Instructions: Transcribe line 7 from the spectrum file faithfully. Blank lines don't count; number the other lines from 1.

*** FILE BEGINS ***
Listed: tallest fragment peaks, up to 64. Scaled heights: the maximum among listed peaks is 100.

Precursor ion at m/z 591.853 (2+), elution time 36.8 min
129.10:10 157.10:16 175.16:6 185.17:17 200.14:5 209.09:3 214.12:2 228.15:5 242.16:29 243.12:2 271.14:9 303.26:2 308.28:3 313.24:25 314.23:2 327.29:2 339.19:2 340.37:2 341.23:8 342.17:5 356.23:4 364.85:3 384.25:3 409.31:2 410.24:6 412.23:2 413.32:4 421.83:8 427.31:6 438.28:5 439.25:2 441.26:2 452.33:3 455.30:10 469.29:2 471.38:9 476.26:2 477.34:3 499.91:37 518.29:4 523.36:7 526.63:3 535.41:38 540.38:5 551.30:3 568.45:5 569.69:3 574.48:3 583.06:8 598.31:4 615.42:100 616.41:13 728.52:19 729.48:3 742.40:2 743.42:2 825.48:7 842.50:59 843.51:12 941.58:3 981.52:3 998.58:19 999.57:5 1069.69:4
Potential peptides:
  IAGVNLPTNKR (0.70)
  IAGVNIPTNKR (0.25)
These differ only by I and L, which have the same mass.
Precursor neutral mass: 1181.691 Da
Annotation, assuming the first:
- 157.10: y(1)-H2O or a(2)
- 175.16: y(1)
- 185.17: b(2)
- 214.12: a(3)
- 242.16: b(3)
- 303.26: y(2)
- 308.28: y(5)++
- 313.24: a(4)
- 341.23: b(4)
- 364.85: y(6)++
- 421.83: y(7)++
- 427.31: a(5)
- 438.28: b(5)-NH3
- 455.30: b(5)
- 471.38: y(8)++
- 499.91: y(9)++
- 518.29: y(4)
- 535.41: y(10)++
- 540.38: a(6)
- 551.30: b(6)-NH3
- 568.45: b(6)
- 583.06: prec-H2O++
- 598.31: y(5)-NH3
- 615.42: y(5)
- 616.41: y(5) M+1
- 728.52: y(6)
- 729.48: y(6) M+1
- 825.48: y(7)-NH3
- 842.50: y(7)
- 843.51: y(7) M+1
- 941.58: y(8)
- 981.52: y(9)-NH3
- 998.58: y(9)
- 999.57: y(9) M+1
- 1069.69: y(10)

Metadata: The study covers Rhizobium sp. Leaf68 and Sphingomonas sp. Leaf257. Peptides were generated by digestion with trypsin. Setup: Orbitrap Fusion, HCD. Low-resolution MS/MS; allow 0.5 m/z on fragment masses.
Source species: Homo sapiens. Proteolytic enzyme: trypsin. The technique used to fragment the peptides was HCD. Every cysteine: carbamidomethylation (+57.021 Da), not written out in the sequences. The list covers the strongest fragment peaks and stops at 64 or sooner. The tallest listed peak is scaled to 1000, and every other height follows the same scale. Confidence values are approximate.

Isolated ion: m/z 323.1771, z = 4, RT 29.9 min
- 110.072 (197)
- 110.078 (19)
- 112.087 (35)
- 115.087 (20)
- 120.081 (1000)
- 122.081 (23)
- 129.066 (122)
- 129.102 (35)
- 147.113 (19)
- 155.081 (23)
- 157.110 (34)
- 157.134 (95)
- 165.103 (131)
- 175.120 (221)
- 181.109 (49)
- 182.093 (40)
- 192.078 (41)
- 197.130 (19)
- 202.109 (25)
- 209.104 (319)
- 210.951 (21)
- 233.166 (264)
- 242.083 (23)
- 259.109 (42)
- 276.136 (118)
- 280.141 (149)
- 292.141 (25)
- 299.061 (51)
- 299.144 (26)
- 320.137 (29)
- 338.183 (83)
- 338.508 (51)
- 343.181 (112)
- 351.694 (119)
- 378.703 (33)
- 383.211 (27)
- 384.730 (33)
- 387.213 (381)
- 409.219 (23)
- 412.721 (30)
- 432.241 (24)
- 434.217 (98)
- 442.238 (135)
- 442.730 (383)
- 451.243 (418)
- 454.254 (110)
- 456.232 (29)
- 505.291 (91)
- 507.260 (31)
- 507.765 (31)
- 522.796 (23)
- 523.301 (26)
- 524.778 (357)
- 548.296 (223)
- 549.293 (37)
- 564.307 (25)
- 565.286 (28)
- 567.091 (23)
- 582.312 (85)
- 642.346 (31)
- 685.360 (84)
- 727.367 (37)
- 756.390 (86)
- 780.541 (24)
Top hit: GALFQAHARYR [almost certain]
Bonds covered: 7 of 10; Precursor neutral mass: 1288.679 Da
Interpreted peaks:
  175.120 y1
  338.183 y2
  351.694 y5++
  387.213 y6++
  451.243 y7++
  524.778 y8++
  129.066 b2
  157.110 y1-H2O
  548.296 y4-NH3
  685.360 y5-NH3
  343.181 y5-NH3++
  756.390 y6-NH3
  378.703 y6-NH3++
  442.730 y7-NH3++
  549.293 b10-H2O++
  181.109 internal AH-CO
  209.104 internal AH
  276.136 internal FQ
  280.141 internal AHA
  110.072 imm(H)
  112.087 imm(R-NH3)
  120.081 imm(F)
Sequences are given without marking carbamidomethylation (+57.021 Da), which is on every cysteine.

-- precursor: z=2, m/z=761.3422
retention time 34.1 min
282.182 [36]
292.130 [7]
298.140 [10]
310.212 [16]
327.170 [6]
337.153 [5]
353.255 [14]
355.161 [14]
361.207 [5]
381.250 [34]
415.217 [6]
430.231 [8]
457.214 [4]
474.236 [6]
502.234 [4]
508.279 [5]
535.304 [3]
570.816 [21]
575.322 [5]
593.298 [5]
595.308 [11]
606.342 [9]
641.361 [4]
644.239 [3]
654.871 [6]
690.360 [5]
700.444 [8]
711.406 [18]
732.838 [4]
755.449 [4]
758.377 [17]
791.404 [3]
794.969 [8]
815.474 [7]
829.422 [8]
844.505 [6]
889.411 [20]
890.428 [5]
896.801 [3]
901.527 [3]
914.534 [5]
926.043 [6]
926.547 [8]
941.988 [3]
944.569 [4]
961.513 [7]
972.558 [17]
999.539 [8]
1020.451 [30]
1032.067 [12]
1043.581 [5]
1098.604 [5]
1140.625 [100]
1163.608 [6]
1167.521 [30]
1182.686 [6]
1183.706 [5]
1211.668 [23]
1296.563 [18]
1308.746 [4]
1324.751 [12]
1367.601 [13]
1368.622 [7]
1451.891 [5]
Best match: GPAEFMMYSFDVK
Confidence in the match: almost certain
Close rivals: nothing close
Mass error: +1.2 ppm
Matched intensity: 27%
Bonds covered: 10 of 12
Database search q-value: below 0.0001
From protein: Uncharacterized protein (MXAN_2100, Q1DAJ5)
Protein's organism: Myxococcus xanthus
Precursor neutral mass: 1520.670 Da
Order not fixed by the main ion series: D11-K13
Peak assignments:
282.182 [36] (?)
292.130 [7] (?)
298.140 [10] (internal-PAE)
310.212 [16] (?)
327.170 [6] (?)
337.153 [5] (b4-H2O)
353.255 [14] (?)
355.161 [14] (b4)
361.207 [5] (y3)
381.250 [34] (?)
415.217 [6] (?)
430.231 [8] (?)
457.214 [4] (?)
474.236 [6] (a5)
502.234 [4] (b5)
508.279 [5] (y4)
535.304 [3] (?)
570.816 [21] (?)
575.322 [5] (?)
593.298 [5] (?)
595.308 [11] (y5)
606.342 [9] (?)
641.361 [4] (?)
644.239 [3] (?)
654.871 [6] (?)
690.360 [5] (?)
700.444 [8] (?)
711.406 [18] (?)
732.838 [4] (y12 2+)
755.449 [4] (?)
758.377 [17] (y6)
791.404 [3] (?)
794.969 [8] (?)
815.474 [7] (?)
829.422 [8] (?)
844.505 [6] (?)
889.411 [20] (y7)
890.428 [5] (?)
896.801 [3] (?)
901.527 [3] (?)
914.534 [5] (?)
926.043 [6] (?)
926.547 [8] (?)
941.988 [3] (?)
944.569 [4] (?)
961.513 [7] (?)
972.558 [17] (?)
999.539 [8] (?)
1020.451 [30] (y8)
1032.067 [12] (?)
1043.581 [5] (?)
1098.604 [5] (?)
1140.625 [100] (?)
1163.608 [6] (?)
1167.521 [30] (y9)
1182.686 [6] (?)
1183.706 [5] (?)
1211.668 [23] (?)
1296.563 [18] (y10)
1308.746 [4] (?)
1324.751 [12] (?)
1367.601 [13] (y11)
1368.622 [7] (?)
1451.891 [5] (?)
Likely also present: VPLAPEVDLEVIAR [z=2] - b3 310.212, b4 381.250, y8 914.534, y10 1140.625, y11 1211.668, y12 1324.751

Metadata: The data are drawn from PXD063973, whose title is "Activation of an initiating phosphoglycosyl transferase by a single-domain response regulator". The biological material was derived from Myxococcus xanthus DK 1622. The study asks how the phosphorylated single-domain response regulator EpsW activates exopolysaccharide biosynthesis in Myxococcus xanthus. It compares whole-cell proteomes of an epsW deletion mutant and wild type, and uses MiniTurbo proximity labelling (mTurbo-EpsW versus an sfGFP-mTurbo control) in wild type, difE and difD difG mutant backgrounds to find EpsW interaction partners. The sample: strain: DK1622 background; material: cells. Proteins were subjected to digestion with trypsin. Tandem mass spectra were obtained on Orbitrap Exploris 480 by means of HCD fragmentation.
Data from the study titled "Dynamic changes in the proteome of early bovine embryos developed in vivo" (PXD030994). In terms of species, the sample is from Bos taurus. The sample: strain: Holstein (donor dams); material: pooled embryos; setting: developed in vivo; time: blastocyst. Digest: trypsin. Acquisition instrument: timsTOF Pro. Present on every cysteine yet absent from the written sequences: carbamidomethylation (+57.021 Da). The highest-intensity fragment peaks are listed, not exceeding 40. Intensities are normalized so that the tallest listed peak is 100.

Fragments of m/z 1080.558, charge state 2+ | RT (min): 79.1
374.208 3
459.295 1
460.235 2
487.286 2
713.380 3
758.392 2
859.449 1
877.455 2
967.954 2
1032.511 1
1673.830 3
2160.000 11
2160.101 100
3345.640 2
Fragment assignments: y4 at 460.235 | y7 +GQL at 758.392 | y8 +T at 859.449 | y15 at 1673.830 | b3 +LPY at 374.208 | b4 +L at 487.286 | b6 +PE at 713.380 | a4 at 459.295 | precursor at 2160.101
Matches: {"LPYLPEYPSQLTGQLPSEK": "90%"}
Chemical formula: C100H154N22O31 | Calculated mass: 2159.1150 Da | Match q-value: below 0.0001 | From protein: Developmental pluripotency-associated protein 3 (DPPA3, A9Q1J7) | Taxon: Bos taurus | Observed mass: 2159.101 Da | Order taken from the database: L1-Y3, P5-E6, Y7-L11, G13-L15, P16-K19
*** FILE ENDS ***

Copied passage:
These differ only by I and L, which have the same mass.